The changes confirm that the intention of the VBC is to act as an incentive for brownfield development on sites containing vacant buildings; confirm that the VBC can operate with respect to either the number of affordable housing units or the amount of a financial contribution towards affordable housing; and provide guidance and give discretion to Local Planning Authorities (LPAs) as to how the VBC may apply.
This last change means that LPAs can have regard to whether the building was made vacant for the sole purpose of redevelopment and whether the building is already covered by an existing or recently expired planning permission for a development similar to that now proposed.
The updated planning practice guidance also sets out the procedure for determining the VBC where there is an overall increase in floorspace in the proposed development by calculating the amount of the affordable housing contribution, either as a financial contribution or provision of units, in accordance with the Local Plan, and deducting the VBC based on the gross floorspace of vacant buildings on the site that has not been abandoned and or to be brought back into use or demolished as part of the development.
When the guidance was originally published, many local authorities opposed the principle of the credit on the basis that it would significantly reduce the level of affordable housing contributions.
The Leaders of Lambeth, Camden, Islington, Southwark, Wandsworth, RBKC, the City of London Corporation and Westminster wrote to Pickles on 25 March raising their concerns in relation to the effect of the VBC. Some local authorities are also looking to introduce local planning policy to mitigate the impact or establish a local VBC exemption.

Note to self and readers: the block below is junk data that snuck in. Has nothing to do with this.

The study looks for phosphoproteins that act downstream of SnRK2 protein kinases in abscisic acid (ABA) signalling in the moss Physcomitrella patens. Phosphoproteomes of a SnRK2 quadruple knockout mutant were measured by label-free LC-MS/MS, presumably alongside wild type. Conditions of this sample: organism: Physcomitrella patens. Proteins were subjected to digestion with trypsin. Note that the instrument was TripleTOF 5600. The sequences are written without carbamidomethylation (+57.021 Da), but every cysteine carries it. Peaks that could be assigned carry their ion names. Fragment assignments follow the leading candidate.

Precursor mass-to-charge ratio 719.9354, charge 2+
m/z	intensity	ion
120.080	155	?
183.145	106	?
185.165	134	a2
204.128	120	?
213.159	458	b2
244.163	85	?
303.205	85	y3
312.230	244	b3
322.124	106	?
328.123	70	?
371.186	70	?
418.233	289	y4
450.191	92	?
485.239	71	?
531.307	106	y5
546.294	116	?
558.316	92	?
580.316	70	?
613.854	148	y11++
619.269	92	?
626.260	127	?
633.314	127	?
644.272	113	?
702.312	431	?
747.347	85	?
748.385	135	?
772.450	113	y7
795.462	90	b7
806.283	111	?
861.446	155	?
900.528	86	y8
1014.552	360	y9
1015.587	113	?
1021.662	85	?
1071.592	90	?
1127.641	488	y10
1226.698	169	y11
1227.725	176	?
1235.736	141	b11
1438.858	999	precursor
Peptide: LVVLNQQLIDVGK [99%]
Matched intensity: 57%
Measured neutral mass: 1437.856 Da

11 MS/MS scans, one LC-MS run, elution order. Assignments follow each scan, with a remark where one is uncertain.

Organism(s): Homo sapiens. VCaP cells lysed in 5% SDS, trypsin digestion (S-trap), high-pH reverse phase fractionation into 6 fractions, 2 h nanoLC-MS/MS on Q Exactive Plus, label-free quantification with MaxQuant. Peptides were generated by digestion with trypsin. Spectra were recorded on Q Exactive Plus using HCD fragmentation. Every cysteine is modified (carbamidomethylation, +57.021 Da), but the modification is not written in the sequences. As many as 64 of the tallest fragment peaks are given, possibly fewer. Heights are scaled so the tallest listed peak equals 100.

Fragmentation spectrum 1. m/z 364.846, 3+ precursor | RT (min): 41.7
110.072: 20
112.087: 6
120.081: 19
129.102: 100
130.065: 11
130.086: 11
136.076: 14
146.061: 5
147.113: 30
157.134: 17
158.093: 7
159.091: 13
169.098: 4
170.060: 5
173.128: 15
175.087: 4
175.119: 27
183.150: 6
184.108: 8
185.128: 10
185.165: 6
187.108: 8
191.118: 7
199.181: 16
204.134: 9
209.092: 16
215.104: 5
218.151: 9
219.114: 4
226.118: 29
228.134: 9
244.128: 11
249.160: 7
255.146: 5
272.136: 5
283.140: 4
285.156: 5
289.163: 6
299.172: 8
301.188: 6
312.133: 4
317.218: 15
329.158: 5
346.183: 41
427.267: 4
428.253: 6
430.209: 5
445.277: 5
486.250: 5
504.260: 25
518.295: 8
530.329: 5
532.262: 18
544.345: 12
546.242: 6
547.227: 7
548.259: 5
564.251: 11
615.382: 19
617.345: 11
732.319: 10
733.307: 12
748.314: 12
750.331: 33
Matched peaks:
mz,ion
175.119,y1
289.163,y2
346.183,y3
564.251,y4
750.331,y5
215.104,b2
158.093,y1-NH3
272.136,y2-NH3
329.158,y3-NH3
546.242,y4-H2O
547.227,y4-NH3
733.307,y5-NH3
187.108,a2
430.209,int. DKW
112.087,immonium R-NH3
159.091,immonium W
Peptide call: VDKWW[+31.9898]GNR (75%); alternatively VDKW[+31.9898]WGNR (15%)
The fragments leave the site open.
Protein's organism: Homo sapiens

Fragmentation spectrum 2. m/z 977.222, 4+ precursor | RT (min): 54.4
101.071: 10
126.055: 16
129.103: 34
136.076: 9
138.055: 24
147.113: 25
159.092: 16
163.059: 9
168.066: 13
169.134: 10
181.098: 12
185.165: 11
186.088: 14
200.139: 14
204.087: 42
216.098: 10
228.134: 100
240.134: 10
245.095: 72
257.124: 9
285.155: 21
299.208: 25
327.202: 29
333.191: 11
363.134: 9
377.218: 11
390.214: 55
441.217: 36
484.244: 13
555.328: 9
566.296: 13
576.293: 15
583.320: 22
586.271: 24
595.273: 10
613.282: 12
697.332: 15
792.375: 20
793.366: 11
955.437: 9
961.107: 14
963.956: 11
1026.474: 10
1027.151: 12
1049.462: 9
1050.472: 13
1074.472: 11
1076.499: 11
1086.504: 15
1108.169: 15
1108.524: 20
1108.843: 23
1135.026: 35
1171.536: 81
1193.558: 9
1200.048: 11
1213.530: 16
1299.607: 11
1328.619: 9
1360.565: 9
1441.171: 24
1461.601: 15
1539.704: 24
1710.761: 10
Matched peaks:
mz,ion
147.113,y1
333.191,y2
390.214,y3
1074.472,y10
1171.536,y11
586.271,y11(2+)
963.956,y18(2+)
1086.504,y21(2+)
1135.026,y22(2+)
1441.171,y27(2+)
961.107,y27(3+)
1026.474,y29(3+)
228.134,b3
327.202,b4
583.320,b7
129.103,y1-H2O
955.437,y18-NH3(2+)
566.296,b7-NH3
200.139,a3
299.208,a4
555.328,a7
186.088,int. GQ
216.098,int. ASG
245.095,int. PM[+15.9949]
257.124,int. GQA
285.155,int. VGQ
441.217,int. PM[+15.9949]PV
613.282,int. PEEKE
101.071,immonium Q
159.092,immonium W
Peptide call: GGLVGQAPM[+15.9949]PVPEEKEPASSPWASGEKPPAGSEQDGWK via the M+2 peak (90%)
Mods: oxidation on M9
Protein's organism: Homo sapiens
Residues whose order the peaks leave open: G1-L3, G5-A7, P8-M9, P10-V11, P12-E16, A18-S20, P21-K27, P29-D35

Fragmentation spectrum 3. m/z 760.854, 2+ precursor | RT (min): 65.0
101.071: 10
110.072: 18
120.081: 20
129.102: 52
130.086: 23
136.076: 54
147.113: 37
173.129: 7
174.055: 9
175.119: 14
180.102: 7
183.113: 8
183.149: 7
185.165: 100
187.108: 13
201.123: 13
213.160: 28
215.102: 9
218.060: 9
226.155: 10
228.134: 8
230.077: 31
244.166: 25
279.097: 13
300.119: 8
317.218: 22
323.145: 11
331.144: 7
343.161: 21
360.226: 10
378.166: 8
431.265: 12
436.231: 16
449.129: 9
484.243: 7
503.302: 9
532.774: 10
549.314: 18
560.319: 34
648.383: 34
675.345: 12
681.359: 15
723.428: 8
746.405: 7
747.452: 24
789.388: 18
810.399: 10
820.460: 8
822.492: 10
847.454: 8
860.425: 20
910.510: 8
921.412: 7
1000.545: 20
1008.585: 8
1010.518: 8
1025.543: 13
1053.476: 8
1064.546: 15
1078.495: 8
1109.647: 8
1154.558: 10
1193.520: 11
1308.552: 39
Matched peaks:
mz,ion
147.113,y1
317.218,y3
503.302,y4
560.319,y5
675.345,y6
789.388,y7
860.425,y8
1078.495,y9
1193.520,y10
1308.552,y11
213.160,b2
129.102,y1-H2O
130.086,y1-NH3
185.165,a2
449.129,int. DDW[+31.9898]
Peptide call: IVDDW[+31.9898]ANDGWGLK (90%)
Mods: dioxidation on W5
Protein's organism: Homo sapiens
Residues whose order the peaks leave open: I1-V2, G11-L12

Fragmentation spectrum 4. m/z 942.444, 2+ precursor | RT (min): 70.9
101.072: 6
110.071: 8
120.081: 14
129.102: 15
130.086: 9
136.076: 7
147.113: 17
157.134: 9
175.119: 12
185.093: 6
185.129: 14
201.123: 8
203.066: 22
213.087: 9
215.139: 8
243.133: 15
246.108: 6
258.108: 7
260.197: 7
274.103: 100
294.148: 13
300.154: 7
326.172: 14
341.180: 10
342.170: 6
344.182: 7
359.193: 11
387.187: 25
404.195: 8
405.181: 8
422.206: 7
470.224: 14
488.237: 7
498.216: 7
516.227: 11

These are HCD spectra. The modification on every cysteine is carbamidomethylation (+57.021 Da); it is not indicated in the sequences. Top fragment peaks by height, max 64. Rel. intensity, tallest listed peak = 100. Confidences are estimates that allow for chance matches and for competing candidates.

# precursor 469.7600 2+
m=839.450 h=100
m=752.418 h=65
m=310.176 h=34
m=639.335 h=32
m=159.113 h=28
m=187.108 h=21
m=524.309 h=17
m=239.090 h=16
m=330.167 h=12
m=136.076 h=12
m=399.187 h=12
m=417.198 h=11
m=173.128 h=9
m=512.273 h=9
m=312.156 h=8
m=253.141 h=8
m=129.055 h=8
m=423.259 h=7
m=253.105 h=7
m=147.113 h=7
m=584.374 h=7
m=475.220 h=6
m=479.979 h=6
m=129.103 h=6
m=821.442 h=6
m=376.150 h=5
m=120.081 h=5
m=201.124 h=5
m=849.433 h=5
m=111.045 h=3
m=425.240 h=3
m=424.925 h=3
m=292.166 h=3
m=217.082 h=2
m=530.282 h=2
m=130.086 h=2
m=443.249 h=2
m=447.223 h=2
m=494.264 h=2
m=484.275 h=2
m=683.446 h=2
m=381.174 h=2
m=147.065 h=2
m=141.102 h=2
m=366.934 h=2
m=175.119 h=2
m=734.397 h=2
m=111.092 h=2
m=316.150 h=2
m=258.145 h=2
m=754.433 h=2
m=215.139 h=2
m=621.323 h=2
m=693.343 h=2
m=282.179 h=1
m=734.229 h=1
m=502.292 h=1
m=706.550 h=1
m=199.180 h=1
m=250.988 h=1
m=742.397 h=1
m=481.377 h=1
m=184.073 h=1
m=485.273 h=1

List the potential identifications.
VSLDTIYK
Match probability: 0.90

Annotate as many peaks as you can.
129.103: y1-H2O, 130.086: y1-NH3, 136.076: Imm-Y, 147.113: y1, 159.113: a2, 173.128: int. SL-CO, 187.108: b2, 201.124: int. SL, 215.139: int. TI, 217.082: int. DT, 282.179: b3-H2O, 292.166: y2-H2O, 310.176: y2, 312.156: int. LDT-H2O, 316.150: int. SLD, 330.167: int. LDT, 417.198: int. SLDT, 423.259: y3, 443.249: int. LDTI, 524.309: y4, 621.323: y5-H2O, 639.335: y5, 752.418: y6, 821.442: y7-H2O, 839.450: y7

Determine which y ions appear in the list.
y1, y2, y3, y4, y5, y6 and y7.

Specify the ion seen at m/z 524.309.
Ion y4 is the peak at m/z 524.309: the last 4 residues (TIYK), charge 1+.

Planning expert George Wilson of Pinsent Masons, the law firm behind Out-Law.com said: "These changes go some way to alleviating concerns local authorities had when the vacant building credit was first introduced by the government, but not entirely. The amendments provide some flexibility and discretion for the local authorities in the way in which they apply the VBC and in considering whether the VBC would be applied, to encourage genuinely vacant, brownfield sites into use, as is the intention for which the credit was introduced."
"Although the changes have largely been welcomed, we would not be surprised to see further authorities try and introduce blanket exemptions for the credit in their areas and further 'clarifications' to the guidance issued," said Wilson.